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Title Through the Sipapu: A Canyonlands Phantasy
Subject Indians of North America; Spiritualism; Fantasy
Description Fictional story of creation and the afterlife as seen by Native Americans of Utah.
Creator Baker, Pearl Biddlecomb (1907-1992)
Publisher Baker, Pearl Biddlecomb
Date Digital 2004-07-09
Date 1986
Type Text
Format application/pdf
Identifier 130.xml
Source Original booklet: Through the Sipapu: A Canyonlands Phantasy
Language eng
Rights Management Digital image copyright 2004, Green River Public Library. All rights reserved.
Holding Institution Green River Public Library, 85 South Long St., Green River, UT 84525
Source Physical Dimensions 60 leaves ; 28 cm.
Scanning Technician Nima Rakhsha
Metadata Cataloger Denice Hoffman
ARK ark:/87278/s6xs5v8n
Setname gr_pbb
Date Created 2005-03-18
Date Modified 2005-03-18
ID 317792
Reference URL

Page Metadata

Description Baker Sipapu 6 time, and the current of air that had been his downfall, whipped the heat on down the valley away from him. He was safe from the fire, but he still had not survived-he had to have shelter from the August sun. He looked up 'and the cave lay half a mile or so from him, and he headed for it, hoping he had the strength to make it. It was past noon before he crawled into the shade of the sheltering cave, after crawling as far as he could, resting, and then going on, with the last few rests getting longer and longer and the progress less and less. He made it to a sand bank in the cave and collapsed. When he awakened it was dark, and he was thirsty, but still too tired to make an effort, and he went back to sleep. The next time he came to, it was broad daylight, but the sun had not yet risen. He could hear water running--it sounded wonderful. Before he could make an effort to do anything, an arm was slipped under his head, and an earthen vessel of water (he could smell the clay and feel the roughness with his lips) was held to his mouth. He drank thirstily, and lay back. He could see the sun would shine into the cave for a time after rising, and he was glad. In spite of the fact he was covered with a sort of furry blanket, he was chilled and the sun would be welcome. His jeans and boots had been removed, and his leg straightened and splinted, with a pack of some kind of fragrant herb on the open wound the jagged bone had made in his thigh. He had learned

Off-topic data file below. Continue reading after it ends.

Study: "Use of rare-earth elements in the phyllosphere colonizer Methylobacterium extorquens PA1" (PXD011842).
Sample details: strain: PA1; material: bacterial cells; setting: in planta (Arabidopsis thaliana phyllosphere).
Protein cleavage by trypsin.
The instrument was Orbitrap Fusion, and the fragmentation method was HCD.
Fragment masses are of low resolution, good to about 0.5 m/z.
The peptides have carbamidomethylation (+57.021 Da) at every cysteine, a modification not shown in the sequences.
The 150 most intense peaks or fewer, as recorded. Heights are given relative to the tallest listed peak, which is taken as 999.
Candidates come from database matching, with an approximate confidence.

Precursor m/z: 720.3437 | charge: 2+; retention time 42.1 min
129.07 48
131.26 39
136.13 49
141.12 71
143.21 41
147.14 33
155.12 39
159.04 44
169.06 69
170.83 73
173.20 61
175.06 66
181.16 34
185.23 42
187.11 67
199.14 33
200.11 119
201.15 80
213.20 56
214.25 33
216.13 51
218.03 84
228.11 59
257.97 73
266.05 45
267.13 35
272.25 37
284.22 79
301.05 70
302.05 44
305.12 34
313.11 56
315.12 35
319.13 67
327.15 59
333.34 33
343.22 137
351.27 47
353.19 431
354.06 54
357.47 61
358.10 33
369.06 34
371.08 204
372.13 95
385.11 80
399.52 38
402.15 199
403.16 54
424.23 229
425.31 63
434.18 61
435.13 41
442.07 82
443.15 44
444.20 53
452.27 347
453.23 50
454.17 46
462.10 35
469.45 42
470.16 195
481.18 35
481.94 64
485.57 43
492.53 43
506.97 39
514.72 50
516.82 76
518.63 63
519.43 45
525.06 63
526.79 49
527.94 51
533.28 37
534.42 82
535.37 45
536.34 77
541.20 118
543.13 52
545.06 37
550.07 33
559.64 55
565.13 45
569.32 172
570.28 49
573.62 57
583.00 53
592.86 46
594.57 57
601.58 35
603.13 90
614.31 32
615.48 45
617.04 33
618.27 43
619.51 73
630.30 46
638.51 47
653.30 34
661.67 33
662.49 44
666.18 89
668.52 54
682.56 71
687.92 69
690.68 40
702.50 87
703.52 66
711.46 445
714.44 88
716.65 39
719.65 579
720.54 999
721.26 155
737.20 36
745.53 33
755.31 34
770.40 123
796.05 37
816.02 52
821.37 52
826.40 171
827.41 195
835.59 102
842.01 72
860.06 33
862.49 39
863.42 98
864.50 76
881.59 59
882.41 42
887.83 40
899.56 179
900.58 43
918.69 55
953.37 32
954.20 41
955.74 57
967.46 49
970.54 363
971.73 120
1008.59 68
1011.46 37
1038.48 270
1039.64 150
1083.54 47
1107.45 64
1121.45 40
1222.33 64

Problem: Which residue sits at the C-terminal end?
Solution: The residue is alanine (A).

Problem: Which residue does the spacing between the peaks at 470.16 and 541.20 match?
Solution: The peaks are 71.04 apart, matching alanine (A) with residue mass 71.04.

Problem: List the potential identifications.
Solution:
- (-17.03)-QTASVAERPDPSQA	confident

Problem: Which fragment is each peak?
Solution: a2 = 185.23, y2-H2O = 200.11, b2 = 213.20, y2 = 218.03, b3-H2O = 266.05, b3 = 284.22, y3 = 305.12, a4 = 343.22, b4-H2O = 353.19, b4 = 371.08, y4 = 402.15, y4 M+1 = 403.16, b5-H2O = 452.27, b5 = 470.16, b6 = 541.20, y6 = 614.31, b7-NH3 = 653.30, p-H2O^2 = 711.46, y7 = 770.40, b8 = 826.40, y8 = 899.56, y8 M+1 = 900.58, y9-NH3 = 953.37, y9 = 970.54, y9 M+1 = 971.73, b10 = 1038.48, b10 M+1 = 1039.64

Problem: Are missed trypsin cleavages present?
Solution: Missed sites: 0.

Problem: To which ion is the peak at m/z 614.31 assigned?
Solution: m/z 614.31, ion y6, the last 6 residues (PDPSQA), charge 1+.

Format application/pdf
Identifier 011_GRL_SIPAPU_PAGE6.JPG
Source Original booklet: Pearl Baker: Interviewed by John McFarlane
Setname gr_pbb
Date Created 2005-03-18
Date Modified 2021-05-06
ID 317737
Reference URL